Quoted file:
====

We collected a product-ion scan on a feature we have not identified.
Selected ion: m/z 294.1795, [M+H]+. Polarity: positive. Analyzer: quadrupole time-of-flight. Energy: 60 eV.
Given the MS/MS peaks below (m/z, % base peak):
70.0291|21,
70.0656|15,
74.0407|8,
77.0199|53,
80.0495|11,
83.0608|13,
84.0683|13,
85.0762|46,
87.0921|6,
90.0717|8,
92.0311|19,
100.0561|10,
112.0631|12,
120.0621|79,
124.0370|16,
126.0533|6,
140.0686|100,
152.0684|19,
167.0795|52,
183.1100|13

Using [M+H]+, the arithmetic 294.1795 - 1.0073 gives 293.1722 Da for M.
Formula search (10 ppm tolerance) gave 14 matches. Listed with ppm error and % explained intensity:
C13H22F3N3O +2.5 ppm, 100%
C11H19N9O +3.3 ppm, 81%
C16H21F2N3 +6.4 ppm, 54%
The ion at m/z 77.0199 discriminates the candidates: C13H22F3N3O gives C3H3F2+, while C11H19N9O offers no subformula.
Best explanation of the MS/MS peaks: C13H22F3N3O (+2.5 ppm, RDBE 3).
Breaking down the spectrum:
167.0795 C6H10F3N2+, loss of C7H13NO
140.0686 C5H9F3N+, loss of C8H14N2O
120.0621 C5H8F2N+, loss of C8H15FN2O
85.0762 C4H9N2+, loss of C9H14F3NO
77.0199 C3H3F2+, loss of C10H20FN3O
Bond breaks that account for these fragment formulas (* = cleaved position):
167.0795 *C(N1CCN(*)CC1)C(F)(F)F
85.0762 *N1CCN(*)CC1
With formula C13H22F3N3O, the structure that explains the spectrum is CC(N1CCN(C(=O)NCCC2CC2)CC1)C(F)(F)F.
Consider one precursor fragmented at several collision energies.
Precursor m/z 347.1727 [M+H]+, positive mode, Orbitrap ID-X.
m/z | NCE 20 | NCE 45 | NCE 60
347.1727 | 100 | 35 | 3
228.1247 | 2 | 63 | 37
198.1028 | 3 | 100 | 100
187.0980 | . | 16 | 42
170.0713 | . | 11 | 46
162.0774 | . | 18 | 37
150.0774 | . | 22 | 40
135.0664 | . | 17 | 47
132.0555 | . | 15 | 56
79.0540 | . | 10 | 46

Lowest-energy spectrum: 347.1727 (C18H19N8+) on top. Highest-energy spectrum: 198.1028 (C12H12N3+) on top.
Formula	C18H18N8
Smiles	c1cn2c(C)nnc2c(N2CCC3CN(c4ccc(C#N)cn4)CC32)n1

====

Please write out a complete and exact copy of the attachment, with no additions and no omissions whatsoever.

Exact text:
We collected a product-ion scan on a feature we have not identified.
Selected ion: m/z 294.1795, [M+H]+. Polarity: positive. Analyzer: quadrupole time-of-flight. Energy: 60 eV.
Given the MS/MS peaks below (m/z, % base peak):
70.0291|21,
70.0656|15,
74.0407|8,
77.0199|53,
80.0495|11,
83.0608|13,
84.0683|13,
85.0762|46,
87.0921|6,
90.0717|8,
92.0311|19,
100.0561|10,
112.0631|12,
120.0621|79,
124.0370|16,
126.0533|6,
140.0686|100,
152.0684|19,
167.0795|52,
183.1100|13

Using [M+H]+, the arithmetic 294.1795 - 1.0073 gives 293.1722 Da for M.
Formula search (10 ppm tolerance) gave 14 matches. Listed with ppm error and % explained intensity:
C13H22F3N3O +2.5 ppm, 100%
C11H19N9O +3.3 ppm, 81%
C16H21F2N3 +6.4 ppm, 54%
The ion at m/z 77.0199 discriminates the candidates: C13H22F3N3O gives C3H3F2+, while C11H19N9O offers no subformula.
Best explanation of the MS/MS peaks: C13H22F3N3O (+2.5 ppm, RDBE 3).
Breaking down the spectrum:
167.0795 C6H10F3N2+, loss of C7H13NO
140.0686 C5H9F3N+, loss of C8H14N2O
120.0621 C5H8F2N+, loss of C8H15FN2O
85.0762 C4H9N2+, loss of C9H14F3NO
77.0199 C3H3F2+, loss of C10H20FN3O
Bond breaks that account for these fragment formulas (* = cleaved position):
167.0795 *C(N1CCN(*)CC1)C(F)(F)F
85.0762 *N1CCN(*)CC1
With formula C13H22F3N3O, the structure that explains the spectrum is CC(N1CCN(C(=O)NCCC2CC2)CC1)C(F)(F)F.
Consider one precursor fragmented at several collision energies.
Precursor m/z 347.1727 [M+H]+, positive mode, Orbitrap ID-X.
m/z | NCE 20 | NCE 45 | NCE 60
347.1727 | 100 | 35 | 3
228.1247 | 2 | 63 | 37
198.1028 | 3 | 100 | 100
187.0980 | . | 16 | 42
170.0713 | . | 11 | 46
162.0774 | . | 18 | 37
150.0774 | . | 22 | 40
135.0664 | . | 17 | 47
132.0555 | . | 15 | 56
79.0540 | . | 10 | 46

Lowest-energy spectrum: 347.1727 (C18H19N8+) on top. Highest-energy spectrum: 198.1028 (C12H12N3+) on top.
Formula	C18H18N8
Smiles	c1cn2c(C)nnc2c(N2CCC3CN(c4ccc(C#N)cn4)CC32)n1